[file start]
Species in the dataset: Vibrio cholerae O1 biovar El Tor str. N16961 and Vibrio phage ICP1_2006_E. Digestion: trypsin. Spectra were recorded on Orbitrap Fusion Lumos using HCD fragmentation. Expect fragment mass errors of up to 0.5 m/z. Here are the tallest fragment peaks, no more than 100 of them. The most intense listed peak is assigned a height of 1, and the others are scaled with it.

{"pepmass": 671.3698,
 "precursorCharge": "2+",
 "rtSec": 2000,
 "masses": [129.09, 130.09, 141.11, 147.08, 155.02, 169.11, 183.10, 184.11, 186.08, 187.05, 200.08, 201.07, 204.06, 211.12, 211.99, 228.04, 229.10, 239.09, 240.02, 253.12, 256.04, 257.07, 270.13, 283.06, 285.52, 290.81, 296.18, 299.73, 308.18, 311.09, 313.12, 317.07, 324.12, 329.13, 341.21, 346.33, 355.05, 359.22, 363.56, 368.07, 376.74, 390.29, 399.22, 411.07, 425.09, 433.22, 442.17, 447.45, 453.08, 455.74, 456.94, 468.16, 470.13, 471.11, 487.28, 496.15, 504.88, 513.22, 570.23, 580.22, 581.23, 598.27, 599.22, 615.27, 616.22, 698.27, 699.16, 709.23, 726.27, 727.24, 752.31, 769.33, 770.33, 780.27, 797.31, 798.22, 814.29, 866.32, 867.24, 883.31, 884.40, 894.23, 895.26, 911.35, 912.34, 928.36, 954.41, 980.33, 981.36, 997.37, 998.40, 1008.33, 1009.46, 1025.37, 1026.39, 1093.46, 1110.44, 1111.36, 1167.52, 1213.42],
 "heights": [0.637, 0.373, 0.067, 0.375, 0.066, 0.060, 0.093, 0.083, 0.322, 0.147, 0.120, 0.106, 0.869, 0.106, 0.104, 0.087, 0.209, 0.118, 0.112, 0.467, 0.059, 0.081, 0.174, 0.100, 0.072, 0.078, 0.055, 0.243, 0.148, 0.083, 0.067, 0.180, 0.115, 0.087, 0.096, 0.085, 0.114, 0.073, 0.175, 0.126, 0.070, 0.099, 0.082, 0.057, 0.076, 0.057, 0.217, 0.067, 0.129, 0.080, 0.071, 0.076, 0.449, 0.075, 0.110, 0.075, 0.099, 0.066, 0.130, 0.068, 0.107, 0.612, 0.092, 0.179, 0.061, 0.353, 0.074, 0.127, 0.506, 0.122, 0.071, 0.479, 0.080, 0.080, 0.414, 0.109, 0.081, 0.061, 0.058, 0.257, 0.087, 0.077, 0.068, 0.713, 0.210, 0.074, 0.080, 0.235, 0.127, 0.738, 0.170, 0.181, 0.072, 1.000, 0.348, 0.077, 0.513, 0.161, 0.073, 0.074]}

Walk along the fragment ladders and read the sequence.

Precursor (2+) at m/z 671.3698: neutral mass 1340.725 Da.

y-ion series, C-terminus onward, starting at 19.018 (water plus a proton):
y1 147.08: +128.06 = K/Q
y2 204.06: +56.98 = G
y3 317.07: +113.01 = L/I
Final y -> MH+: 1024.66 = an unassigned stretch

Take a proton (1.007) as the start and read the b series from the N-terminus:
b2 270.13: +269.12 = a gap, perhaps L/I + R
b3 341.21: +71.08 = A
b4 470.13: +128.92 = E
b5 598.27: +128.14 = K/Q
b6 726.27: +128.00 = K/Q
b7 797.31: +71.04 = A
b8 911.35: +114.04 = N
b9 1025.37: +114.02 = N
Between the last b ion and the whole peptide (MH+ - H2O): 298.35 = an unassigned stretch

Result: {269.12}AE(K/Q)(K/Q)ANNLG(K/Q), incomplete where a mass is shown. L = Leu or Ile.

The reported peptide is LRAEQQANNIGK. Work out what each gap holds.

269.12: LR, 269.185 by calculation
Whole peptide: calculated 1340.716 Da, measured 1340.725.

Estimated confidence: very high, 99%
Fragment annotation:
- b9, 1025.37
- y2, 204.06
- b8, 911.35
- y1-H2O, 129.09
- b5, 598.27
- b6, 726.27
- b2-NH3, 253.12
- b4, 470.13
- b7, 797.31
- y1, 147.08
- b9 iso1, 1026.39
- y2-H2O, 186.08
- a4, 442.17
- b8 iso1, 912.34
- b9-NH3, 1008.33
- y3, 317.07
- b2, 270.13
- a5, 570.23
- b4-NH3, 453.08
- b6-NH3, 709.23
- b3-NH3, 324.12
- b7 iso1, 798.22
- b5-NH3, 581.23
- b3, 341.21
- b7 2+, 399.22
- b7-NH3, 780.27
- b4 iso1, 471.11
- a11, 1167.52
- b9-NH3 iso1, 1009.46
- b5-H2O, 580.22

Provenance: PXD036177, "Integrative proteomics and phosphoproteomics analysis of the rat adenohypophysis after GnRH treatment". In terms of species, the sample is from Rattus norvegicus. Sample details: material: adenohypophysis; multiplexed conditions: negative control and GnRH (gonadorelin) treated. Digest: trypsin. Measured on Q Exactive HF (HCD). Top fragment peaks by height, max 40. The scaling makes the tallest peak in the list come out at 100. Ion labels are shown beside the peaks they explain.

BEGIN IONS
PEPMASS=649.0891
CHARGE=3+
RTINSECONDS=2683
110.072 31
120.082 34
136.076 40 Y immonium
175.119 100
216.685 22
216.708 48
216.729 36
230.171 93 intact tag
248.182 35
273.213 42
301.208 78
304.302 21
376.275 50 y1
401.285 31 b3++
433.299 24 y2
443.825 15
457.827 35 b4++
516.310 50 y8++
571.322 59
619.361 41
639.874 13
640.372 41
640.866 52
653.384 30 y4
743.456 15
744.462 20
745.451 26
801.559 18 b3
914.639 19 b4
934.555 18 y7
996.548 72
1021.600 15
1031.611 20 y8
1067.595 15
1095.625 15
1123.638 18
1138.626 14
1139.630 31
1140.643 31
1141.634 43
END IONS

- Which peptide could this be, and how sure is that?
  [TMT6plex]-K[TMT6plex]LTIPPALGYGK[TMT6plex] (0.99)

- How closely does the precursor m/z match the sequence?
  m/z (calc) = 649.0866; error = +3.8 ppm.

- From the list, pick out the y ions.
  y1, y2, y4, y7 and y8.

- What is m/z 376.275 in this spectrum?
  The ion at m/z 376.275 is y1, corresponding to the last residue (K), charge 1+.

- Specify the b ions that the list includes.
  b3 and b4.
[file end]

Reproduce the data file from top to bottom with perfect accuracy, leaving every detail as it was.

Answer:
Species in the dataset: Vibrio cholerae O1 biovar El Tor str. N16961 and Vibrio phage ICP1_2006_E. Digestion: trypsin. Spectra were recorded on Orbitrap Fusion Lumos using HCD fragmentation. Expect fragment mass errors of up to 0.5 m/z. Here are the tallest fragment peaks, no more than 100 of them. The most intense listed peak is assigned a height of 1, and the others are scaled with it.

{"pepmass": 671.3698,
 "precursorCharge": "2+",
 "rtSec": 2000,
 "masses": [129.09, 130.09, 141.11, 147.08, 155.02, 169.11, 183.10, 184.11, 186.08, 187.05, 200.08, 201.07, 204.06, 211.12, 211.99, 228.04, 229.10, 239.09, 240.02, 253.12, 256.04, 257.07, 270.13, 283.06, 285.52, 290.81, 296.18, 299.73, 308.18, 311.09, 313.12, 317.07, 324.12, 329.13, 341.21, 346.33, 355.05, 359.22, 363.56, 368.07, 376.74, 390.29, 399.22, 411.07, 425.09, 433.22, 442.17, 447.45, 453.08, 455.74, 456.94, 468.16, 470.13, 471.11, 487.28, 496.15, 504.88, 513.22, 570.23, 580.22, 581.23, 598.27, 599.22, 615.27, 616.22, 698.27, 699.16, 709.23, 726.27, 727.24, 752.31, 769.33, 770.33, 780.27, 797.31, 798.22, 814.29, 866.32, 867.24, 883.31, 884.40, 894.23, 895.26, 911.35, 912.34, 928.36, 954.41, 980.33, 981.36, 997.37, 998.40, 1008.33, 1009.46, 1025.37, 1026.39, 1093.46, 1110.44, 1111.36, 1167.52, 1213.42],
 "heights": [0.637, 0.373, 0.067, 0.375, 0.066, 0.060, 0.093, 0.083, 0.322, 0.147, 0.120, 0.106, 0.869, 0.106, 0.104, 0.087, 0.209, 0.118, 0.112, 0.467, 0.059, 0.081, 0.174, 0.100, 0.072, 0.078, 0.055, 0.243, 0.148, 0.083, 0.067, 0.180, 0.115, 0.087, 0.096, 0.085, 0.114, 0.073, 0.175, 0.126, 0.070, 0.099, 0.082, 0.057, 0.076, 0.057, 0.217, 0.067, 0.129, 0.080, 0.071, 0.076, 0.449, 0.075, 0.110, 0.075, 0.099, 0.066, 0.130, 0.068, 0.107, 0.612, 0.092, 0.179, 0.061, 0.353, 0.074, 0.127, 0.506, 0.122, 0.071, 0.479, 0.080, 0.080, 0.414, 0.109, 0.081, 0.061, 0.058, 0.257, 0.087, 0.077, 0.068, 0.713, 0.210, 0.074, 0.080, 0.235, 0.127, 0.738, 0.170, 0.181, 0.072, 1.000, 0.348, 0.077, 0.513, 0.161, 0.073, 0.074]}

Walk along the fragment ladders and read the sequence.

Precursor (2+) at m/z 671.3698: neutral mass 1340.725 Da.

y-ion series, C-terminus onward, starting at 19.018 (water plus a proton):
y1 147.08: +128.06 = K/Q
y2 204.06: +56.98 = G
y3 317.07: +113.01 = L/I
Final y -> MH+: 1024.66 = an unassigned stretch

Take a proton (1.007) as the start and read the b series from the N-terminus:
b2 270.13: +269.12 = a gap, perhaps L/I + R
b3 341.21: +71.08 = A
b4 470.13: +128.92 = E
b5 598.27: +128.14 = K/Q
b6 726.27: +128.00 = K/Q
b7 797.31: +71.04 = A
b8 911.35: +114.04 = N
b9 1025.37: +114.02 = N
Between the last b ion and the whole peptide (MH+ - H2O): 298.35 = an unassigned stretch

Result: {269.12}AE(K/Q)(K/Q)ANNLG(K/Q), incomplete where a mass is shown. L = Leu or Ile.

The reported peptide is LRAEQQANNIGK. Work out what each gap holds.

269.12: LR, 269.185 by calculation
Whole peptide: calculated 1340.716 Da, measured 1340.725.

Estimated confidence: very high, 99%
Fragment annotation:
- b9, 1025.37
- y2, 204.06
- b8, 911.35
- y1-H2O, 129.09
- b5, 598.27
- b6, 726.27
- b2-NH3, 253.12
- b4, 470.13
- b7, 797.31
- y1, 147.08
- b9 iso1, 1026.39
- y2-H2O, 186.08
- a4, 442.17
- b8 iso1, 912.34
- b9-NH3, 1008.33
- y3, 317.07
- b2, 270.13
- a5, 570.23
- b4-NH3, 453.08
- b6-NH3, 709.23
- b3-NH3, 324.12
- b7 iso1, 798.22
- b5-NH3, 581.23
- b3, 341.21
- b7 2+, 399.22
- b7-NH3, 780.27
- b4 iso1, 471.11
- a11, 1167.52
- b9-NH3 iso1, 1009.46
- b5-H2O, 580.22

Provenance: PXD036177, "Integrative proteomics and phosphoproteomics analysis of the rat adenohypophysis after GnRH treatment". In terms of species, the sample is from Rattus norvegicus. Sample details: material: adenohypophysis; multiplexed conditions: negative control and GnRH (gonadorelin) treated. Digest: trypsin. Measured on Q Exactive HF (HCD). Top fragment peaks by height, max 40. The scaling makes the tallest peak in the list come out at 100. Ion labels are shown beside the peaks they explain.

BEGIN IONS
PEPMASS=649.0891
CHARGE=3+
RTINSECONDS=2683
110.072 31
120.082 34
136.076 40 Y immonium
175.119 100
216.685 22
216.708 48
216.729 36
230.171 93 intact tag
248.182 35
273.213 42
301.208 78
304.302 21
376.275 50 y1
401.285 31 b3++
433.299 24 y2
443.825 15
457.827 35 b4++
516.310 50 y8++
571.322 59
619.361 41
639.874 13
640.372 41
640.866 52
653.384 30 y4
743.456 15
744.462 20
745.451 26
801.559 18 b3
914.639 19 b4
934.555 18 y7
996.548 72
1021.600 15
1031.611 20 y8
1067.595 15
1095.625 15
1123.638 18
1138.626 14
1139.630 31
1140.643 31
1141.634 43
END IONS

- Which peptide could this be, and how sure is that?
  [TMT6plex]-K[TMT6plex]LTIPPALGYGK[TMT6plex] (0.99)

- How closely does the precursor m/z match the sequence?
  m/z (calc) = 649.0866; error = +3.8 ppm.

- From the list, pick out the y ions.
  y1, y2, y4, y7 and y8.

- What is m/z 376.275 in this spectrum?
  The ion at m/z 376.275 is y1, corresponding to the last residue (K), charge 1+.

- Specify the b ions that the list includes.
  b3 and b4.